New claims for state jobless benefits unexpectedly rose last week, while manufacturing activity and employment slowed in June, heightening fears the U.S. economic recovery is stalling.

The data on Thursday added to concerns over the risk of a double-dip recession, although many analysts said a renewed downturn was unlikely as the production side of the economy continues to expand, though less briskly than earlier.

None of the data is good for the bullish camp, which was expecting a V-shaped recovery for the rest of the year. These numbers suggest fatigue in the consumer sector, said Joseph Battipaglia, a market strategist at Stifel Nicolaus in Yardley, Pennsylvania.

Initial claims for state unemployment benefits increased 13,000 to 472,000, the Labor Department said, above market expectations for 452,000.

In a separate report, the Institute for Supply Management said its barometer of manufacturing activity slipped to 56.2 in June from 59.7 the prior month, with growth in the employment index moderating slightly.

While layoffs have slowed sharply from early last year, businesses remain skeptical of the strength of the recovery and are holding back on hiring, keeping claims for unemployment benefits at uncomfortably lofty levels.

High unemployment is a sore point for President Barack Obama, whose approval ratings have plummeted, and it could cost his fellow Democrats dearly at the polls in November.

More than 8 million Americans lost their jobs during the recession, but employment growth has been so tepid that it could take years for many of them to find work again.

It's looking more and more like the job market is treading water. Layoffs are down from 2009, but hiring hasn't really picked up and this is disappointing, said Stephen Bronars, a senior economist at Welch Consulting in Washington.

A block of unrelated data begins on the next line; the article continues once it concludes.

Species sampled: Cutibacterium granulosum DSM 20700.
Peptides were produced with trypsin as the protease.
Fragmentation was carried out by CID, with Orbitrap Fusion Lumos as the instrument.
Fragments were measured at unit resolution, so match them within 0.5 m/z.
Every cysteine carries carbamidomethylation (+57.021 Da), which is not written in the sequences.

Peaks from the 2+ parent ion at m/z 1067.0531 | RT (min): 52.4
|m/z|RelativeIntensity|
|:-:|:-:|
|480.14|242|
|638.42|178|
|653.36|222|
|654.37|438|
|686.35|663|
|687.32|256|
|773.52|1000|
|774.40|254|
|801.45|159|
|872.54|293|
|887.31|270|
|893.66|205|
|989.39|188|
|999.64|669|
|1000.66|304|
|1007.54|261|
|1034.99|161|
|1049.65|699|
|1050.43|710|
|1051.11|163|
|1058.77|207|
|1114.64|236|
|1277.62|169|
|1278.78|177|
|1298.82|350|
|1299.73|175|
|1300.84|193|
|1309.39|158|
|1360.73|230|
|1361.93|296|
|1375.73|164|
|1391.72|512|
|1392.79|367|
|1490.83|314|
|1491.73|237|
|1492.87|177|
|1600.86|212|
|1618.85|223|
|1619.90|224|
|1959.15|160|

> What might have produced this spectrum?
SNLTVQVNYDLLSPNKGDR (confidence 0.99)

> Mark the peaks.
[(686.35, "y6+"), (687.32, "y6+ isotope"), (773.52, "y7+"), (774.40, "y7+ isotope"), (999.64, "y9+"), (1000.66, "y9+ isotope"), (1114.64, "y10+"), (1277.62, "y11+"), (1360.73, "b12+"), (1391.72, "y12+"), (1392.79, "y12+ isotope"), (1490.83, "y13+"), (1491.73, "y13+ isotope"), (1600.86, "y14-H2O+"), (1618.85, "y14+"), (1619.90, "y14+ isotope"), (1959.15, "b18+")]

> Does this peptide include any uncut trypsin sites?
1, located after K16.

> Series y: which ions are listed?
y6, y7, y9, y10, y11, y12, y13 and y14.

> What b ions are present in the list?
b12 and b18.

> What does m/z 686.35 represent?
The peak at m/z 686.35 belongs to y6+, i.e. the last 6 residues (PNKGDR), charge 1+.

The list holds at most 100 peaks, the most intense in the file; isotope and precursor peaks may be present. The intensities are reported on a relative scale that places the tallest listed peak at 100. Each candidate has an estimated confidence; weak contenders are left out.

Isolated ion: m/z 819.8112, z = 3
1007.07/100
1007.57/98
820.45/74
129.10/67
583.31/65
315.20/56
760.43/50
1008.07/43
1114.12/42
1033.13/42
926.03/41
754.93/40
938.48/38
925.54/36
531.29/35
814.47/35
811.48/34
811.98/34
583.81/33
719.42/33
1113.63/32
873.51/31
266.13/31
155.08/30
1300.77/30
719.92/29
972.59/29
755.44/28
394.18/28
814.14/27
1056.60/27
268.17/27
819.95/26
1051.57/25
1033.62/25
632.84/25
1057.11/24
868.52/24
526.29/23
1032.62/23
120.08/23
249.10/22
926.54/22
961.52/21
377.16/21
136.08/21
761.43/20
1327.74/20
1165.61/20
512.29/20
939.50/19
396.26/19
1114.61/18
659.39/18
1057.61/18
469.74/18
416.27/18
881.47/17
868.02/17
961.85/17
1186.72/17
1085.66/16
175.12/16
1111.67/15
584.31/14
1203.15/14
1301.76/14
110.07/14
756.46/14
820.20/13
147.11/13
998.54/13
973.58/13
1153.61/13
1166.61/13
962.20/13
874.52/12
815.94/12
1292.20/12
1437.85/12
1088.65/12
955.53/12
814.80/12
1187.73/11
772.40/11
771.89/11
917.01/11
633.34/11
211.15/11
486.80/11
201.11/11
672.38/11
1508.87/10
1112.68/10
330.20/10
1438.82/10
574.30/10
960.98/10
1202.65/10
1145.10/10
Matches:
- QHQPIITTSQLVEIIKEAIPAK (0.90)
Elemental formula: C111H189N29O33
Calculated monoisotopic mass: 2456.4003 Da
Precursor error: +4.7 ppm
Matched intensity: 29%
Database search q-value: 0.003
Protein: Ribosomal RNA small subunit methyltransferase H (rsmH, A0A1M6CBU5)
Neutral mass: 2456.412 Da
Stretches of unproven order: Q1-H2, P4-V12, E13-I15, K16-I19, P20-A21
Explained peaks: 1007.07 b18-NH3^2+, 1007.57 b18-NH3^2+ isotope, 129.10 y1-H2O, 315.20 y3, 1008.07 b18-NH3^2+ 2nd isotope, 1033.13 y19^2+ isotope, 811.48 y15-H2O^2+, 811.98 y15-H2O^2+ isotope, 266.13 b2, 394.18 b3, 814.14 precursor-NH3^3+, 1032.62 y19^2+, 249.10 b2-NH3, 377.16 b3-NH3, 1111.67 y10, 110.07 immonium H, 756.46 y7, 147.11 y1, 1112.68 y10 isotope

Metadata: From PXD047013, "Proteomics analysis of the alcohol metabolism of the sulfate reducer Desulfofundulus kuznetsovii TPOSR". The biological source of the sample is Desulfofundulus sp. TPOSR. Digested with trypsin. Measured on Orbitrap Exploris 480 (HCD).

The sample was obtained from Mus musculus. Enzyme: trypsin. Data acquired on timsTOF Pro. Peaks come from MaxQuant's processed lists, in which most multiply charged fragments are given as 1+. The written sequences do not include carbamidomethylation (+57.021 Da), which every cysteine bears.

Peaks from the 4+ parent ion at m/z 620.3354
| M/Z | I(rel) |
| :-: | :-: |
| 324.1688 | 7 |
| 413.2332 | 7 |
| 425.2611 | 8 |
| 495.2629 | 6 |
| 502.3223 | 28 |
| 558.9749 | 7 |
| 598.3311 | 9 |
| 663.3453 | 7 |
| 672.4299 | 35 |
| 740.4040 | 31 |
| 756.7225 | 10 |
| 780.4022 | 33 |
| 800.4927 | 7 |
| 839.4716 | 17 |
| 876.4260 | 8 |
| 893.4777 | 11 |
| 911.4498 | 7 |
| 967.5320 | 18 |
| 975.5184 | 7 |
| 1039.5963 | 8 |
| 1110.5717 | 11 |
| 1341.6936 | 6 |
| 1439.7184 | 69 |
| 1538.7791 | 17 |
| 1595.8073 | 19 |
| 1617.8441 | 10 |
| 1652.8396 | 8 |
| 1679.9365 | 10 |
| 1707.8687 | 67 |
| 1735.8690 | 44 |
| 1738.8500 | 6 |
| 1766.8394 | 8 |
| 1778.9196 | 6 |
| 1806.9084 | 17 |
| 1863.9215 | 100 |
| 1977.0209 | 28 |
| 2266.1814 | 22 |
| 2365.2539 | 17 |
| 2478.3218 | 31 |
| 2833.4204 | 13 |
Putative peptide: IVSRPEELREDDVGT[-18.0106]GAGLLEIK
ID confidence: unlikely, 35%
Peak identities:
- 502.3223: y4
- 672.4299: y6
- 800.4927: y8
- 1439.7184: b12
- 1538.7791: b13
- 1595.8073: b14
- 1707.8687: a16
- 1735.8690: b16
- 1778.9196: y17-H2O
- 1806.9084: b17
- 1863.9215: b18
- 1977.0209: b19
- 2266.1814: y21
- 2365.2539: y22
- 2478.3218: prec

There is a lot of uncertainty on the hiring side that's causing things to remain sluggish. In order for the recovery to give people confidence it needs to cut across different sectors of the economy.


Manufacturing has largely led the recovery from the longest and deepest recession since the 1930s. Data ranging from retail to home sales has hinted at a slackening in the recovery that started in the second half of 2009.

Contracts for pending sales of previously owned homes plunged a record 30 percent in May to an all-time low of 77.6, a report from the National Association of Realtors showed, following the end of a popular homebuyer tax credit.

U.S. stock indices tumbled on the economic reports, which left investors worrying about poor earnings, while Treasury debt prices rose. The U.S. dollar fell versus the yen.

The claims data has no implications for the June employment report due on Friday as it falls outside the survey period.

Nonfarm payrolls likely fell 110,000 last month, the first decline this year, as the bulk of May's 411,000 temporary census jobs ended, according to a Reuters survey. Employment increased 431,000 in May.

However, there is a risk payrolls could show a steeper decline after an independent report on Wednesday showed private employers added only 13,000 jobs last month.

Although domestic manufacturing activity slowed last month, it remains stronger than in China, where it hit its slowest pace in more than a year. Euro zone manufacturing slowed in June to its weakest growth rate in four months.

There is solid growth in manufacturing. Nothing this month raises my concerns about the trend line. I think we'll stay on a very positive trend for the foreseeable future, said Norbert Ore, chair of the ISM manufacturing business survey committee in Atlanta, Georgia.

Separately, the number of planned layoffs at U.S. companies rose slightly last month, but the level remained close to a four-year low, global outplacement consultancy Challenger, Gray & Christmas said.

Employers announced 39,358 planned job cuts in June, up 1.4 percent from 38,810 in May. Announced layoffs touched a four-year low in April at 38,326.

In the Labor Department report, the four-week moving average of new jobless claims, considered a better measure of underlying labor market trends, rose 3,250 to 466,500 -- the highest level since early March.

(Additional reporting by Corbett Daly in Washington and Edward Krudy and Richard Leong in New York; Editing by Andrea Ricci)